Three More Irish Towns Destroyed as Reprisal Acts. New York World, Nov. 5.
Vengeful Burning of Granard Done as Wreckers Sing-Terrorized Irish Inhabitants Watch Black and Tans at Work from Distant Fields. New York World, Nov. 6. Drunken Troops in Skirts Dance as Houses Burn-Correspondent Finds Reprisal Campaign in Ireland Is War on Women and Children. New York World, Nov. 7.
It is not often that the pitiless glare of publicity is given to the murderous methods of the British Government in their dealings with the many peoples and races that they rule and exploit because of the possession of superior force. India has had its Amritsars, and before that its crawling orders and aeroplane bombing of defenseless villages and various other highly “kultured” methods of the “Brutish Empire.” Africa has had her towns plundered and laid low and her children tortured and enslaved and despoiled of their ancestral lands under the pretext of “civilizing influences”: Egypt, Nigeria, Rhodesia, South Africa-all bear eloquent witness to the philosophy that force makes right. But these latter atrocities have occurred behind an effective censorship screen in the lifting of which no one in the outside white world was particularly interested.
But Ireland is nearer home. Moreover there are several million Irish in America who. unlike the African in America, are not afraid to make known their presence and their sentiments. And therefore the news value of British atrocities in Ireland and the enterprise of the Newark World in having its correspondents in the field.
It is to be hoped that these belated exposures of British brutality in dealing with “subject peoples” will have the effect of at last opening the eyes of the world to the real truth and import of the autocratic control over more than four hundred million human beings which fifty-five million people, massed for the most part in the island of Britain, have by a conjugation of fraud, hypocrisy and force established and are trying to maintain by the brutal and cynical exercise of force. Here lies the real menace to world peace.
‘The Sinn Feiner, a New Irish Review Appears in New York City’ from the Crusader. Vol. 2 No. 11 July, 1920.
The Sinn Fein Publishing Company, composed or stockholders interested in the cause of Ireland, announces the publication of the first number of the “Sinn Feiner,” a semi-monthly review. The paper was issued under formal auspices at a mass meeting held under the auspices of the editorial staff at All Saints’ Church Hall, New York City, June 9, 1920.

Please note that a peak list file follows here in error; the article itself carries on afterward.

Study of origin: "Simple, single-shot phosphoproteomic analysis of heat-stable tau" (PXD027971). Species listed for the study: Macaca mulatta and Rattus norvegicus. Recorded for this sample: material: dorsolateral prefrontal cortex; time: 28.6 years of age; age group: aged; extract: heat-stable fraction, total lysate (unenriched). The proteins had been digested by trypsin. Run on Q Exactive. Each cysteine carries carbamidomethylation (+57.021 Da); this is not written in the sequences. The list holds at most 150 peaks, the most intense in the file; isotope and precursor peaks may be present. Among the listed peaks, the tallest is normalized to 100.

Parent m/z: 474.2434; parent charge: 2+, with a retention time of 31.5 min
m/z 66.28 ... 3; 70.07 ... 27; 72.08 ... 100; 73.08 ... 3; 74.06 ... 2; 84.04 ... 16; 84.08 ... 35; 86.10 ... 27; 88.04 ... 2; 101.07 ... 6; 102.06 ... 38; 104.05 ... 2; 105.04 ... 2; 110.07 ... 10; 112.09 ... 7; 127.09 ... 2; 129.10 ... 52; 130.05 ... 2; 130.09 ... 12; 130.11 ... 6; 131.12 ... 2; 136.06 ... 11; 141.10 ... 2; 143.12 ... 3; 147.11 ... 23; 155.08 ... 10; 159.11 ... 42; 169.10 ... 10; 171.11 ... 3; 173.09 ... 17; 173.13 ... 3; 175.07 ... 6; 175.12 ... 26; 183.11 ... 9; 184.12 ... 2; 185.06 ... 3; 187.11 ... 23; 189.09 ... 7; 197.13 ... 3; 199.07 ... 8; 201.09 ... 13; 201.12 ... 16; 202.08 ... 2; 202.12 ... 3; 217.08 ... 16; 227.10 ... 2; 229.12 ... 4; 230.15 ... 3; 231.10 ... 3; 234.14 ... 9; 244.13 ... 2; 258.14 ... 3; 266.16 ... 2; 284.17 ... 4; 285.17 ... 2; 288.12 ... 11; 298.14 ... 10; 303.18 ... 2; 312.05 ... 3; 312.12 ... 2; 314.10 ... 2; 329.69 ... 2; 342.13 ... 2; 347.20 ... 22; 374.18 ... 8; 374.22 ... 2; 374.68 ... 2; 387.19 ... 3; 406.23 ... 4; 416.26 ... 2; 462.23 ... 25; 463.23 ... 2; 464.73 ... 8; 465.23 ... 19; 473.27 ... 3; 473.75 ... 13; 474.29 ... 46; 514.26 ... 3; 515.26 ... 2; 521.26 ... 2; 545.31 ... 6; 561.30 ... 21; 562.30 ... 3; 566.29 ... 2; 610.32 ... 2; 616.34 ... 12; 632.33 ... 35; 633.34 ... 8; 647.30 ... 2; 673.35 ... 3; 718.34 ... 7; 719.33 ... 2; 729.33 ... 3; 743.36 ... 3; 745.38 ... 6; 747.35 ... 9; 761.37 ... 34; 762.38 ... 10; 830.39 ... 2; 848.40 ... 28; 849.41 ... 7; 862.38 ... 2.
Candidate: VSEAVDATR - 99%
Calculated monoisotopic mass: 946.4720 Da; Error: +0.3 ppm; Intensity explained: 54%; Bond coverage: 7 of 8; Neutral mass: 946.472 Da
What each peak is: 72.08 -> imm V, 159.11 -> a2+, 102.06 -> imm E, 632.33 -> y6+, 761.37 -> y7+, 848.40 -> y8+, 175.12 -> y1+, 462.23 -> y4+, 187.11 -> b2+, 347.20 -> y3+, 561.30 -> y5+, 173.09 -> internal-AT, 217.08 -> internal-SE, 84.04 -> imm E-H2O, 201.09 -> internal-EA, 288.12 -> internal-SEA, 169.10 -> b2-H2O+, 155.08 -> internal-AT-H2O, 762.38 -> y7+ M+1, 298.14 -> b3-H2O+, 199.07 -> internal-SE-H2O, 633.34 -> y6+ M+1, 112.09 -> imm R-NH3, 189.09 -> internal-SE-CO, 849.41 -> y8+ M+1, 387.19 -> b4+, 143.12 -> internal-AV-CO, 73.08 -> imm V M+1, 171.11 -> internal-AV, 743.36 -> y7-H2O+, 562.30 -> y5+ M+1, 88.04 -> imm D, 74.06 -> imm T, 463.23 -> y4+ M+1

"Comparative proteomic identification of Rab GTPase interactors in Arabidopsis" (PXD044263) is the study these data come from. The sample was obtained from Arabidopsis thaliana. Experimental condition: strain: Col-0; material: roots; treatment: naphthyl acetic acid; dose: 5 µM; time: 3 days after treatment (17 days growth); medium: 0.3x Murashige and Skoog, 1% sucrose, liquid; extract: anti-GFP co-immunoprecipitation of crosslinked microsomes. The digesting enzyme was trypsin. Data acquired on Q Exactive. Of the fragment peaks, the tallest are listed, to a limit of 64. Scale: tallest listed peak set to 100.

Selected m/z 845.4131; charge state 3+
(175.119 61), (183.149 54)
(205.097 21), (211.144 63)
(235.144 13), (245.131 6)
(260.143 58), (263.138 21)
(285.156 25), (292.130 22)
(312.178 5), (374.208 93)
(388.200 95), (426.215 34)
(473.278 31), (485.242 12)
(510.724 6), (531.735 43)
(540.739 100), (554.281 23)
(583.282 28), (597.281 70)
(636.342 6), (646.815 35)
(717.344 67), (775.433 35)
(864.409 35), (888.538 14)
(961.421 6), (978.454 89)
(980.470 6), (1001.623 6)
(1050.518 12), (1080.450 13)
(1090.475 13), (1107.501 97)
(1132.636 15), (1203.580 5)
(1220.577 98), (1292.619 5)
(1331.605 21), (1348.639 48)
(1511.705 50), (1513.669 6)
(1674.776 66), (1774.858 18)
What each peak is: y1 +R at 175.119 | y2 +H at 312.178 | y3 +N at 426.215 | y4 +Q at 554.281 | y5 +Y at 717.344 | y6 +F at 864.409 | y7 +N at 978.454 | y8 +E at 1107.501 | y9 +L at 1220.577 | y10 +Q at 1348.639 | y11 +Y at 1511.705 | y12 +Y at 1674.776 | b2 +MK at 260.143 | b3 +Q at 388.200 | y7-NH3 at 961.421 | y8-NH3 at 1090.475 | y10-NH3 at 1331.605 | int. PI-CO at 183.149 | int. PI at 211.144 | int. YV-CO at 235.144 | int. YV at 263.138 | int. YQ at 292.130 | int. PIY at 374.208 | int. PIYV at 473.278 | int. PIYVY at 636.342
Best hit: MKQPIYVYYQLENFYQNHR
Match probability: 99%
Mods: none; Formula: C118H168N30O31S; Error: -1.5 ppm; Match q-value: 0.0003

The hall was packed to suffocation, every available space being occupied. The printer’s dummy, which was the first make-up of the publication, sold for the record price of $185 to Mrs. Kate Greenawald. The first ten copies off the prepress, certified by the secretary of the company, sold at an average of $20 apiece. The next 200 copies, certified by the secretary, were presented one to each of 200 stockholders.
Addresses were made by Rt. Rev. James J. Power; Very Rev. Willard J. O’Farrell: Dr. George Allen, or the Protestant Friends of Ireland; Rev. John H. Dooley; James V. Hayes. The meeting was presided over by John Martin, president or the Speakers’ Bureau for Irish Independence. Stock subscriptions to the amount of $3,800 were sold. Four thousand five hundred copies of the “Sinn Feiner” were sold. Volunteer circulation workers to the number of one hundred and fifty, signed pledges to work, while four hundred annual subscriptions at $3 a year were given.
The office of the company is No. 23 Duane Street, New York City. The company announces that it will answer all inquiries made.
‘Heroic Ireland’ by Cyril V. Briggs from The Crusader Vol. 3 No. 6. February, 1921.
THE spectacle of a Little People intrepidly and tirelessly opposing the might of the world’s greatest Empire and Oppressor, is one that must thrill all lovers of liberty and give birth to aspirations of freedom and emulation of daring deeds in the breasts of all the oppressed peoples of the world.
The Irish fight for liberty is the greatest Epic of Modern History. It is a struggle that should have the sympathy and active support of every lover of liberty – of every member of an oppressed group.
The Negro in particular should be interested in the Irish struggle, for while it is patent that Ireland can never escape from the menace of ‘the overshadowing empire’ so long as England is able to maintain her grip on the riches and manpower of India and Africa, it is also clear that those suffering together under the heel of British imperialism must learn to CO-ORDINATE THEIR EFFORTS before they can HOPE TO BE FREE. The mighty tyrant is not to be toppled over by an unaided Ireland, however courageously her valiant sons may fight, nor yet by an Africa or India unaided. England menaced in ONLY ONE QUARTER AT THE SAME TIME can successfully defend her ill-gotten spoils and her bleeding conquests-can easily maintain her grave-yard peace–her boasted pax Britannica. But England menaced on many quarters AT THE SAME TIME, faced by the determined bayonets of ALL her ‘subject peoples’ would be an England AT THE END OF ROPE. And until England is brought to the end of her rope there will be no freedom for Ireland, India or Africa.